Bruno Placido, center, at the community police force base in Ayutla.Katie Orlinsky for Al Jazeera America
Aside from abuses of human rights, analysts fear that citizen militias could mutate into paramilitaries, or be co-opted by drug gangs themselves. Indeed, the quick proliferation of the units and copy cats in other areas show how hard it is to control popular anger once it finds an outlet.
The International Crisis Group, which monitors conflict on a world level, makes a strong case that irregular forces could get out of hand if unchecked. "The rise of civilian militia to combat lawlessness will make it even harder to defeat the cartels unless the government regulates vigilantes," a recent report said.
In his nine months in power, President Enrique Pena Nieto's response has been inconsistent. He issued a warning to vigilantes in his first state of the union address earlier this month. Yet there is little coordination between federal authorities and those on the state or local level. In Michoacan, for instance, the military has intervened to try to disarm militias, while Guerrero's governor, Angel Aguirre, has tried to co-opt them.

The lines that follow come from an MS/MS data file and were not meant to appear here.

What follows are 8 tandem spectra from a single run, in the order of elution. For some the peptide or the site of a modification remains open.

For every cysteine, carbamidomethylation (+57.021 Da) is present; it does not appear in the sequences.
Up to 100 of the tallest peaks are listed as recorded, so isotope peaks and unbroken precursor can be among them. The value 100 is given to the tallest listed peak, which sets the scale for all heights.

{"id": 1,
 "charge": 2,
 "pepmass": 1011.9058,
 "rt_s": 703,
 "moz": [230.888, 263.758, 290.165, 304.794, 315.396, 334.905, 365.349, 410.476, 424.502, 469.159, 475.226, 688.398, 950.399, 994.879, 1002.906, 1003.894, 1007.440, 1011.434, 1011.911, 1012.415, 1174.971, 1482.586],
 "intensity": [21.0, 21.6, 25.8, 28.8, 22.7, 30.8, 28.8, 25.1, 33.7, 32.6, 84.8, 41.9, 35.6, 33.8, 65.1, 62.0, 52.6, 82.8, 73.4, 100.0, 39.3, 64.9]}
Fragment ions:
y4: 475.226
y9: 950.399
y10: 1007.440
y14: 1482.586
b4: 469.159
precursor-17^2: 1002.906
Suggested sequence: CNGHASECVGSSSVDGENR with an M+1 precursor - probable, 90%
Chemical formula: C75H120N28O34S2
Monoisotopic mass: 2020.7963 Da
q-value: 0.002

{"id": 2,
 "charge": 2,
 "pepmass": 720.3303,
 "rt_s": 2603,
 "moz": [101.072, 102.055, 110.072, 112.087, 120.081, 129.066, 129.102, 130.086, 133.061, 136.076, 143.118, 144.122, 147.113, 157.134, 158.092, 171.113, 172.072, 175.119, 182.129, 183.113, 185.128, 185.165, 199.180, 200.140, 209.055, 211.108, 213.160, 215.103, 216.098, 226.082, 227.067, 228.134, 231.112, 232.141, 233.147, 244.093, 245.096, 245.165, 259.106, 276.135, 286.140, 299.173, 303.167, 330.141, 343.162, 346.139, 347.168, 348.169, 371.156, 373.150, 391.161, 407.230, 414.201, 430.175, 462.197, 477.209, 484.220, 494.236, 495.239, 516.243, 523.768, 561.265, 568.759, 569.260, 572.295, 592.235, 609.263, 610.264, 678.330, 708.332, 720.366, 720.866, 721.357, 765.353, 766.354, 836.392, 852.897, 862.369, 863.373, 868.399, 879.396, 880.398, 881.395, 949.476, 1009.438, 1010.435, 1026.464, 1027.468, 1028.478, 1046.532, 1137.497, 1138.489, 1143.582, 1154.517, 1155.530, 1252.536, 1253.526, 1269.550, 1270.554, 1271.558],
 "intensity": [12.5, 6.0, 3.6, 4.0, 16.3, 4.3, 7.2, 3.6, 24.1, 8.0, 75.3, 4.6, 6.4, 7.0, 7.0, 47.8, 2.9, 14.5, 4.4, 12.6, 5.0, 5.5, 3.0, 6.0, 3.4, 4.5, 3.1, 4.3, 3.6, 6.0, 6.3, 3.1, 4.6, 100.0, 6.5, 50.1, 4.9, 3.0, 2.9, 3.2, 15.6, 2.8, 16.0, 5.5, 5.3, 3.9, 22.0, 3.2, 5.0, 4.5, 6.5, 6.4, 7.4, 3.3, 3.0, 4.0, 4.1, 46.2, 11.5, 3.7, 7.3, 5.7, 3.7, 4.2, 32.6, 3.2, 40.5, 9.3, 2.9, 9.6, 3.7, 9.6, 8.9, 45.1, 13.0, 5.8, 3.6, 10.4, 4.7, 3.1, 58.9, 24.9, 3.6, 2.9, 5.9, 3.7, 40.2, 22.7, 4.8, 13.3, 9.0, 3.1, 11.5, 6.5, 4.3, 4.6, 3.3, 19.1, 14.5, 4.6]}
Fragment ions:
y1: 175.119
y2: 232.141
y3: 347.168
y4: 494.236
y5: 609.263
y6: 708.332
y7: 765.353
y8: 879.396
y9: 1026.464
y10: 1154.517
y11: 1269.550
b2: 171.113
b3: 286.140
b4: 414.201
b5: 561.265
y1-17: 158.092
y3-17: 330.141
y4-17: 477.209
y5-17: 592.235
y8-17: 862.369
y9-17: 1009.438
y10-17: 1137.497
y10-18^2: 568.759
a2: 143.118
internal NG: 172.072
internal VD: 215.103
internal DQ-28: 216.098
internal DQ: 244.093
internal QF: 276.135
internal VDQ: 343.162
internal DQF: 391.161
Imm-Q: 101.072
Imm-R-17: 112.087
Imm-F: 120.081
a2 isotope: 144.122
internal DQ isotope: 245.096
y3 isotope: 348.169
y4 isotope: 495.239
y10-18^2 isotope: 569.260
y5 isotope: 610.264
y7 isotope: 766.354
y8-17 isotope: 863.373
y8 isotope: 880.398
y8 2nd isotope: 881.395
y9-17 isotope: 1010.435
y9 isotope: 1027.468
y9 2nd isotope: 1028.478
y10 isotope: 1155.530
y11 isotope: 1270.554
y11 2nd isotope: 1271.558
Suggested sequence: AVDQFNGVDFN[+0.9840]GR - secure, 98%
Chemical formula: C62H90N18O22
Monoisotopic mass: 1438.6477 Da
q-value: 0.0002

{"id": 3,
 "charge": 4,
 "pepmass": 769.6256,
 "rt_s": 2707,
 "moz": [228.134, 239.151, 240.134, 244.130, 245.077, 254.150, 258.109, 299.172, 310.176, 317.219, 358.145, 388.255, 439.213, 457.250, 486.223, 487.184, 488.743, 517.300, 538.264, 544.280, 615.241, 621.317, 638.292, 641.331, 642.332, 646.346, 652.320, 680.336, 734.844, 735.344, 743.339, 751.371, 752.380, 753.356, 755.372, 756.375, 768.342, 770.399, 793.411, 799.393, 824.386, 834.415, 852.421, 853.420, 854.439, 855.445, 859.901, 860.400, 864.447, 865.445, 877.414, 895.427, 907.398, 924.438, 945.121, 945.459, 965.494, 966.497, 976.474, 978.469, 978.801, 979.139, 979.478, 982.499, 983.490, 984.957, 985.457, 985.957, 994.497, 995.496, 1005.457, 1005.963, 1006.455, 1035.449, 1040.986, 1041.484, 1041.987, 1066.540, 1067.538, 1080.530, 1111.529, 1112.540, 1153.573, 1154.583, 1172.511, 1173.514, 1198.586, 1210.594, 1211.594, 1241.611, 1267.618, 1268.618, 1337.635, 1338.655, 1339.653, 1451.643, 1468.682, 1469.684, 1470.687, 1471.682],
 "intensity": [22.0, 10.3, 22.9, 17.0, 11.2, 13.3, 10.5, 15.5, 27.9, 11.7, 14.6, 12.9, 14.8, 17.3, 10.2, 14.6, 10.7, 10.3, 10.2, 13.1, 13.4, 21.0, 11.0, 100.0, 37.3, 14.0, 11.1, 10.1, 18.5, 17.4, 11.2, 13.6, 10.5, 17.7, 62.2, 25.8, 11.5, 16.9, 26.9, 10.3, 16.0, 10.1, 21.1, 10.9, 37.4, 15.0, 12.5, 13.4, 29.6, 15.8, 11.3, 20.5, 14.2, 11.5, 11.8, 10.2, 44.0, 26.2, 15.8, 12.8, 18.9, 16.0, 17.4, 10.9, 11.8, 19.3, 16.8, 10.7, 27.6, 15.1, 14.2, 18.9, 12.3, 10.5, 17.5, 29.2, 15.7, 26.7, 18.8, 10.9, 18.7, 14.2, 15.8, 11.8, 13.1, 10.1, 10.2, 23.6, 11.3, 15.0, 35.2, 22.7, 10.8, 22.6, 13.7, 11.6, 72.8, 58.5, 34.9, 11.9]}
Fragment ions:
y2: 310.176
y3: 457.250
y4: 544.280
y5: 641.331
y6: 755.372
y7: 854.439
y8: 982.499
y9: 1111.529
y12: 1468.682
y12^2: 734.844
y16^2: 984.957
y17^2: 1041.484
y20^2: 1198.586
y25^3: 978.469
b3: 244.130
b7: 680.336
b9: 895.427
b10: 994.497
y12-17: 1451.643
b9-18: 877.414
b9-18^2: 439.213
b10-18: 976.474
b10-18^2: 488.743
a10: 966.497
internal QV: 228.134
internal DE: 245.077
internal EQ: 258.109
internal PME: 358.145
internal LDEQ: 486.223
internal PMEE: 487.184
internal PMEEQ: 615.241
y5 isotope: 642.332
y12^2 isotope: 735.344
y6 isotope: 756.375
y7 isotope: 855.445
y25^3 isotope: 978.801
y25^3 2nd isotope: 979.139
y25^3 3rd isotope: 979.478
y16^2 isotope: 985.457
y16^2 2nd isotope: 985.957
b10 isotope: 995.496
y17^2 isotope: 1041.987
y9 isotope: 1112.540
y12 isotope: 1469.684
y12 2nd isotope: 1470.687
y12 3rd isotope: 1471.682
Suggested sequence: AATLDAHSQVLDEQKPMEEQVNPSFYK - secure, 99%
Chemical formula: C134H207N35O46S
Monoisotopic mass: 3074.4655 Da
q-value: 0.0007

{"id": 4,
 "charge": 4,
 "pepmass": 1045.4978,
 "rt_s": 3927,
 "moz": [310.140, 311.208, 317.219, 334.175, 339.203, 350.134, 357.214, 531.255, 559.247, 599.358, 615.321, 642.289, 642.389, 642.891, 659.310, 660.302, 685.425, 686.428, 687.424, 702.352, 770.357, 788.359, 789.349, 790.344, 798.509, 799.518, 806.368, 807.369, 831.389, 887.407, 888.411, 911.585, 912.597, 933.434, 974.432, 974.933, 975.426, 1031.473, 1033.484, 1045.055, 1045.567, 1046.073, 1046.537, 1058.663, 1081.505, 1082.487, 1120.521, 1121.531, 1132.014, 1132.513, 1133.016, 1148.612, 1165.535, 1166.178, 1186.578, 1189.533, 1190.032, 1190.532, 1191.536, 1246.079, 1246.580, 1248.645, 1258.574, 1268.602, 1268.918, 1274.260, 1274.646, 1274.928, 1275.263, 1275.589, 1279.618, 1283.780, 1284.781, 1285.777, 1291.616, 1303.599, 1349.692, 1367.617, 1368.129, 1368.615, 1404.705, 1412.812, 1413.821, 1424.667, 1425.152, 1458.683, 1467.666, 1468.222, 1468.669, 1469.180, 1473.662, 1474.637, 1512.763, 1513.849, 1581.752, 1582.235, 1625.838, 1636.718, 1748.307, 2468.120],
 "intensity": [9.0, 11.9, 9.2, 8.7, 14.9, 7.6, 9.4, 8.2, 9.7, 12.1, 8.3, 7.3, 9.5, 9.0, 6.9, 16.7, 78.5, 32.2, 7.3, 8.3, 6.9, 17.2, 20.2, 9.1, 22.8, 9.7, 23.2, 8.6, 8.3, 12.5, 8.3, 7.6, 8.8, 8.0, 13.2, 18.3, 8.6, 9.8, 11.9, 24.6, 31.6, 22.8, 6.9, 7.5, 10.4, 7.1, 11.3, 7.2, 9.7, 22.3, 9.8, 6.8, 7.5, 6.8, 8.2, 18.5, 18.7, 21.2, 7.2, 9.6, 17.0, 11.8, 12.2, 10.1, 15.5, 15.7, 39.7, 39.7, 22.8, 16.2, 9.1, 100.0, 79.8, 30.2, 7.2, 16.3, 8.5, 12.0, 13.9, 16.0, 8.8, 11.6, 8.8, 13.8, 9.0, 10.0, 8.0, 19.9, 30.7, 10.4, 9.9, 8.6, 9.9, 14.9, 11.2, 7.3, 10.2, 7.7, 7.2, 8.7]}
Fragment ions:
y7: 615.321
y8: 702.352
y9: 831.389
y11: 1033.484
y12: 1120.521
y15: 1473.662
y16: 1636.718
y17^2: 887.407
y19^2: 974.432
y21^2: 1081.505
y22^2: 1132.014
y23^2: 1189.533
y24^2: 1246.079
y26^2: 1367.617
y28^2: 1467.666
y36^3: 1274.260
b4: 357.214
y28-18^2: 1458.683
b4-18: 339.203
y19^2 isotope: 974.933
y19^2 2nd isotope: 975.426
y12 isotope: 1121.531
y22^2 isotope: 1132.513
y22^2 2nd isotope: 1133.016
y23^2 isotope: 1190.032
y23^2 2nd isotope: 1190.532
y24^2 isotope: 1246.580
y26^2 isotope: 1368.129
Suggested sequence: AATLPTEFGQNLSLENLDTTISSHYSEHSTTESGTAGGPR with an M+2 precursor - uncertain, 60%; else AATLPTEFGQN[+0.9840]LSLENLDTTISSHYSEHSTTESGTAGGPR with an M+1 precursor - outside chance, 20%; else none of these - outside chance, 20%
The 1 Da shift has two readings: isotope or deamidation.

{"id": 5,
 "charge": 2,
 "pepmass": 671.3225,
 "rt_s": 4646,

The army, too, responds differently on the ground. Soldiers maintained a respectful distance on the edge of this town. But an hour away in Marquelia, where extortionists and kidnappers still hold sway, troops swooped on a prominent militiaman who goes by the name of Commander Garza.
They claimed his red Jetta was stolen and drove him to headquarters in Acapulco. Garza protested that the vehicle was seized from a "narco'' with the approval of state officials.
Garza's arrest followed that of Placido's driver who was stopped at an army checkpoint far from the vigilante base after a day at the beach. Troops found endangered turtle eggs in the car -- the driver protested they were a gift -- and sent him off to jail, where he was interrogated for hours about the movements of his boss.
The incidents shook Placido and he called an emergency meeting of regional henchmen. Sitting on the bleachers of Ayutla’s basketball court, they discussed erecting roadblocks to prevent access by soldiers.
"We don't want confrontation with the government," Placido confided afterwards, as the men returned to their stations. "But we must be ready if necessary."